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This is a legitimate question.  It’s the one we whisper to someone because it is a little embarrassing to admit that our dog finds it’s poop to be a delicacy.  There are ways to deter this behavior.  Not to worry – here’s a page taken from my “The Truth About Housebreaking” ebook.

In this, I make light of the problem, but I do understand that it can be very frustrating.  Ruling out other issues, the best thing you can do is monitor your dog, don’t give them the opportunity to eat poop, and they will mostly grow out of this behavior.

Why Dogs Eat Poop

What Are You Waiting for?

Posted on Oct 22, 2008
Behavioral Modification, Dog Psychology, Dog Training, Housebreaking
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It’s never too early to begin “training” your dog. I know how tough it is to bring home a puppy and not fill their every moment with your attention and affection. You may be setting yourself up for more than you can or want to handle later. I am referring to the time prior to them being able to focus on specific training.

Obedience training starts when your dog is about four months old, but don’t wait to begin. If the pup is mature enough and/or if they are a large breed dog – start earlier. They won’t be able to focus for more than about 10-15 minutes at a time, so it’s not about duration. It’s about establishing the pattern of behavior that you want for your life with this puppy as it becomes a “dog.”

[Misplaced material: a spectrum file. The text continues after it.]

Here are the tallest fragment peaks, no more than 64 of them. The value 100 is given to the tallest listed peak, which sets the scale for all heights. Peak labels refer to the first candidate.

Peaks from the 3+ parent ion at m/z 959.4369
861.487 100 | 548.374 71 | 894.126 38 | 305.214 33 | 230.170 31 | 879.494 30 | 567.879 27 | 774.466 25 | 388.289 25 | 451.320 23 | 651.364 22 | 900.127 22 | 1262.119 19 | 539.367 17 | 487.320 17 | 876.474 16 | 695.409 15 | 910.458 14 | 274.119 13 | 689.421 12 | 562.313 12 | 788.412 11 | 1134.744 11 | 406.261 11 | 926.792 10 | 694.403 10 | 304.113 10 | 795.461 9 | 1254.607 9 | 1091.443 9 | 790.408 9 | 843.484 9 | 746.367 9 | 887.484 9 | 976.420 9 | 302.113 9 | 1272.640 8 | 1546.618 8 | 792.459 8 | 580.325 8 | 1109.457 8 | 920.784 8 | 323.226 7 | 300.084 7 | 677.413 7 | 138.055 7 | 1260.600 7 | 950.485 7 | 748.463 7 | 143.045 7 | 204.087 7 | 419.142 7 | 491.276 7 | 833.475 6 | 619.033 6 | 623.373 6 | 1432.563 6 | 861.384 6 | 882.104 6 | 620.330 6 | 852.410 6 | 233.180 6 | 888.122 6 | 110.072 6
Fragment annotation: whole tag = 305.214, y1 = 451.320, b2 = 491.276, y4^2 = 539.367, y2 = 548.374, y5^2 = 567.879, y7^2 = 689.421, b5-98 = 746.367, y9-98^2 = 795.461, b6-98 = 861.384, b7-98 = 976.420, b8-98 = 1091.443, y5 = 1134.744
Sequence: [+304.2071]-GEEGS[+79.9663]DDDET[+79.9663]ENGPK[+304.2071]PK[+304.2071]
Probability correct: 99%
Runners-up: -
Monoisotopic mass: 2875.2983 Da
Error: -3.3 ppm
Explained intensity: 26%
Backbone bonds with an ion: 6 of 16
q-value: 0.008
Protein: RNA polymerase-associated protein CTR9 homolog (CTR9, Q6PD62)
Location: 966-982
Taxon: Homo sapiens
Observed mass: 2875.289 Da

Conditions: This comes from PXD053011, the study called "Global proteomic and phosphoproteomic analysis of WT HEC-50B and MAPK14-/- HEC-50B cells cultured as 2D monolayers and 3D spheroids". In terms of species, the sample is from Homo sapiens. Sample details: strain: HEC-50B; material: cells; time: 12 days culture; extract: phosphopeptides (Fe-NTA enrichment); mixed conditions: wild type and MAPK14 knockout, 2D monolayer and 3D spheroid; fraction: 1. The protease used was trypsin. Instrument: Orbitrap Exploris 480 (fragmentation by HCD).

Puppies are puppies. Brilliant, I know! If you are waiting for them to outgrow puppy to start training them, you will certainly have your patients tried. It can be done, but why wait?

Establishing your authority and the dog’s place with it’s new family begins the minute they come home with you. This is when housebreaking starts and when the puppy gets socialized and made aware of what life is like living with humans. We can be challenging!

Remember, they know how to be dogs and they will do it extremely well. Don’t wait “until” – start immediately providing a safe place where mutual trust and respect nourishes a relationship that will last a lifetime. They’ll love you for it!

Is It Too Late to Crate Train?

Posted on Oct 18, 2008
Behavioral Modification, Crate Training, Dog Training, Housebreaking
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Crate training can be a necessity for housebreaking. It also provides a place of safety for your dog and that may mean sanity for you. I often get calls about a “destructive” behavior that a well-behaved dog has suddenly been expressing.